Tuesday, January 19, 2010

Dad finally sentenced in 1986 murder of 4-year-old son (South Lake Tahoe, California)

Dad ULYSSES HERBERT ROBERSON II has finally been convicted in the 1986 murder of his 4-year-old son. He had a history of abuse towards the boy's mother, who did not have custody and only saw her son two days a week. Dad seems to be a creepy Manson/Svengali type, who managed to exercise near total control over his "women." Despite that, the Mom had attempted to get custody back in early 1986. She had discovered the little boy was being abused in November 1985 and last saw him in December. Dad beat her up and broke her jaw in January 1986 for asking "too many questions." The only reason the case finally broke open is that another "common law" wife finally broken her silence after 15 years and admitted she had seen the boy's dead body.


Tuesday, January 19, 2010

Sentencing ends 24-year-old South Lake Tahoe murder case
Published: Sunday, Jan. 17, 2010 - 12:00 am
Last Modified: Sunday, Jan. 17, 2010 - 11:15 am

On a humid summer day in 2001, South Lake Tahoe police Detective Martin Hewlett was far from home, but finally close to getting answers to questions that for years had nagged at him about Alexander Sol Olive.

In 1986, the 4-year-old, red-haired boy disappeared from his home in the Sierra Nevada town, launching an investigation that would eventually involve detectives from several local and federal agencies, and 23 years of hard work.

Inside a small FBI conference room in Cleveland, Hewlett listened as a witness described what she saw one day, in the winter of 1985-86:

"I saw him dead in the bathtub," said Raj Roberson, who for 15 years had refused to talk.

Hewlett remembers those words as a marker: He was near the end of a long journey.

"We were finally getting information that all the investigators, up till that point, were trying to get," said Hewlett, who took over the case from another detective in 1996. "This is what we have been waiting for so long – to find out what happened to the child."

The witness was the common-law wife of Ulysses Herbert Roberson II, who authorities had long believed killed Alexander, his son.

Roberson, who isn't Alexander's mother, declined to speak to The Bee, saying she's writing a book about her experiences.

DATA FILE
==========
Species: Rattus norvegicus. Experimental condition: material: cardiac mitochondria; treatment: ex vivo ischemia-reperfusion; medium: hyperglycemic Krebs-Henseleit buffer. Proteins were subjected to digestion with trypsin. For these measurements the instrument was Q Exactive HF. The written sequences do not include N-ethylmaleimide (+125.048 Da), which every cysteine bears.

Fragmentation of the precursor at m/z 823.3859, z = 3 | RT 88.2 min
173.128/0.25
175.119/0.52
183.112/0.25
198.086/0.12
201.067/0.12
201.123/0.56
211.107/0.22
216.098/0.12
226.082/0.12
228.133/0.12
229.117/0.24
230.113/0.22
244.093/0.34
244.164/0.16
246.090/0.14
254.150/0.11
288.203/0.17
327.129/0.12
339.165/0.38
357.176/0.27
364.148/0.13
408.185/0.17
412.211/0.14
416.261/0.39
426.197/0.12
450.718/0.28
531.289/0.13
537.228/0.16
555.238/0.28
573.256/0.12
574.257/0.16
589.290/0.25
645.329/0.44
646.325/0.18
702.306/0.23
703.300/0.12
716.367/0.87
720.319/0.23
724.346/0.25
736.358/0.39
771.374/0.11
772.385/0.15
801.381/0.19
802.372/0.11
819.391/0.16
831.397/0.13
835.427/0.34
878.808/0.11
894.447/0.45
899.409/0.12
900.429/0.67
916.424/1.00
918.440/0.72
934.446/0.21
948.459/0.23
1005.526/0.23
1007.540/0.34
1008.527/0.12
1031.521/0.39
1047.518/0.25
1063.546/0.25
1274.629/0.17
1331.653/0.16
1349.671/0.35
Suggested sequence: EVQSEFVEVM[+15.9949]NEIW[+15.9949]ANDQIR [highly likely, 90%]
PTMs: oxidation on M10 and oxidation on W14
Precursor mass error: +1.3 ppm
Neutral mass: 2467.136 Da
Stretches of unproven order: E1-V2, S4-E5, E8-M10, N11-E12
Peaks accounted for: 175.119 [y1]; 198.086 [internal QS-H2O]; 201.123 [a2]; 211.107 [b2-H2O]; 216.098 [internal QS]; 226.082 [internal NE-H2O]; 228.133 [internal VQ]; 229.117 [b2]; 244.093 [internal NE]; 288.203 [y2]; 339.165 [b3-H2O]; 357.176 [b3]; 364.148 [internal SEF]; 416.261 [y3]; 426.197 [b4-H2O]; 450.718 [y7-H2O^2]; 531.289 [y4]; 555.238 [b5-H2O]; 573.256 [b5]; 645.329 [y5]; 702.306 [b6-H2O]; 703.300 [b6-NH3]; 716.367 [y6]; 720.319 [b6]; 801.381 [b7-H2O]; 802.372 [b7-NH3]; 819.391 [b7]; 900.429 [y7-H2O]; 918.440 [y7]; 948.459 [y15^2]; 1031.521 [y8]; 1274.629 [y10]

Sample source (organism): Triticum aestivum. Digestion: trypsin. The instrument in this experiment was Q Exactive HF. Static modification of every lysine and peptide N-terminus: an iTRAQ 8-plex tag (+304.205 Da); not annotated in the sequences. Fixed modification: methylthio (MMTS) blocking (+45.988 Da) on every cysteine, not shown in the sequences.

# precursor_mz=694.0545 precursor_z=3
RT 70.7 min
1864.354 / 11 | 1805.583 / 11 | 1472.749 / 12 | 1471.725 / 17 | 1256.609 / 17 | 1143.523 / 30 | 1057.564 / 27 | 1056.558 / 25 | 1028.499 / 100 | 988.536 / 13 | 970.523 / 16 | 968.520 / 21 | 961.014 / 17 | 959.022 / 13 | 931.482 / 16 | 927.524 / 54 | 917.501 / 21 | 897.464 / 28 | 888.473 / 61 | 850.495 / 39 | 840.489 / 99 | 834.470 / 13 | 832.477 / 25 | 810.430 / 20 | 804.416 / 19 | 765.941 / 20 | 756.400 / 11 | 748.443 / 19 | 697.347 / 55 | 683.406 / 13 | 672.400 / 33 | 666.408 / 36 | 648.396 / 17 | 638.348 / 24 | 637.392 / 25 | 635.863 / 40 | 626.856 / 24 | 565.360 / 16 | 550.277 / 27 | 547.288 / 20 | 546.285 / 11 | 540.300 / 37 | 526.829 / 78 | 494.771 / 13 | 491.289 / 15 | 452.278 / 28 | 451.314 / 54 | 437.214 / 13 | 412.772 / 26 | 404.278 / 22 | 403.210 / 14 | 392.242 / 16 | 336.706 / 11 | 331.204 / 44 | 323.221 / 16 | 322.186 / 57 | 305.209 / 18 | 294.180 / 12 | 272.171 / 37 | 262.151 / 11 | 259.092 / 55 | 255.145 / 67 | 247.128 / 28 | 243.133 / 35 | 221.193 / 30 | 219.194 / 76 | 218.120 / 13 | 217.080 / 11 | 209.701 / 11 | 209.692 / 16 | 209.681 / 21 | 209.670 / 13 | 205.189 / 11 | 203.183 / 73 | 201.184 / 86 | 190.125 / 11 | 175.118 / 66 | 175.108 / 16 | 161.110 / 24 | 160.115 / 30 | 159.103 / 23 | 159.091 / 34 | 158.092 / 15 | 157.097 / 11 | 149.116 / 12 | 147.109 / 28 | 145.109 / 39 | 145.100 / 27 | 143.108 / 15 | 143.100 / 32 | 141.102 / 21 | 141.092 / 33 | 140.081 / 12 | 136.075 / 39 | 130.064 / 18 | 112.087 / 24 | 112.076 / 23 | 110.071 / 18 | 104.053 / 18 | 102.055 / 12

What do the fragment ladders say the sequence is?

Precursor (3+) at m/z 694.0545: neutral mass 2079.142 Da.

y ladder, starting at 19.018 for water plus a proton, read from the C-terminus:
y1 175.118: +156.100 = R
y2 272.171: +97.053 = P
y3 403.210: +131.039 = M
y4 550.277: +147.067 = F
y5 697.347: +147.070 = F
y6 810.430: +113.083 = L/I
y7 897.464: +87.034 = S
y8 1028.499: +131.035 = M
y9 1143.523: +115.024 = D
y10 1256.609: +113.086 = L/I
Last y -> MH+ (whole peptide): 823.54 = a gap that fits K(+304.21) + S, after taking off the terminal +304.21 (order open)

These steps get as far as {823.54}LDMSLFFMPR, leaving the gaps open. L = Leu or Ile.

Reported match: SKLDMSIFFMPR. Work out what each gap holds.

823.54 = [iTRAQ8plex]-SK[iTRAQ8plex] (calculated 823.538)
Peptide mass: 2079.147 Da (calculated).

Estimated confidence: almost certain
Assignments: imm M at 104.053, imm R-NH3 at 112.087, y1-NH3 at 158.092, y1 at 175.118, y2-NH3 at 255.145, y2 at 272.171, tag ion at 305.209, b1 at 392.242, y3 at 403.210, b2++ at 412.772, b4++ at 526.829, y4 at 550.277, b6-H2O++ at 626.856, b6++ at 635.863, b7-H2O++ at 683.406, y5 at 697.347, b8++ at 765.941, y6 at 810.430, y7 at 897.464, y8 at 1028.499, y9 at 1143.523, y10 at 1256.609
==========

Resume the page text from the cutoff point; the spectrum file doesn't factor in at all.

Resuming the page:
Roberson's account cracked the case and sealed the fate of a man prosecutors said was manipulative and abusive, lured women with lies about his mystical powers and forced them to do his bidding.

On Jan. 6, Ulysses Roberson, 59, was sentenced to 15 years to life in prison on a second-degree murder conviction in the death of Alexander, also known as Salaam.

In a packed South Lake Tahoe courtroom were law enforcement officials who had a hand in the case. Hewlett, who is now South Lake Tahoe's acting police chief, was there.

To the end, Ulysses Roberson maintained his innocence. His attorney argued Alexander isn't dead.

"It's sort of a bittersweet ending," said Tom Conner, who retired as a South Lake Tahoe police commander. Conner was the sergeant-in-charge on the evening Alexander's mother, Rosemary Judith "Judy" Olive, reported her son missing and said Ulysses Roberson had assaulted her.

After Ulysses Roberson's conviction, Conner said it still haunts him that Alexander's body was never found.

A difficult start

For 15 years after the first report, investigators knew only – mostly from one witness's account – that on the day Alexander disappeared, his father had beaten him and left him naked in a cold garage. The witness, Pamalar Lewis, lived with the Robersons in Tahoe Keys, in the winter of 1985 and 1986.

She testified that she saw Ulysses Roberson carry a blanket into a van before driving off. Lewis said she believed the blanket contained Alexander.

In a 1986 statement, Lewis told detectives that Raj Roberson and five toddlers and infants were in the same van. When they returned that night, Alexander was missing.

What happened after Ulysses Roberson drove off in the van remained a mystery for years because Raj Roberson, the only other adult in the van, rebuffed attempts to talk to her.

At that time, Judith Olive worked as a nurse in San Francisco and saw her son at least two days a week, she said. Yet the distance was not enough to keep her away from Ulysses Roberson's control.

It was a cult-like, fear-ridden environment, Olive said. She and other women even gave him their paychecks.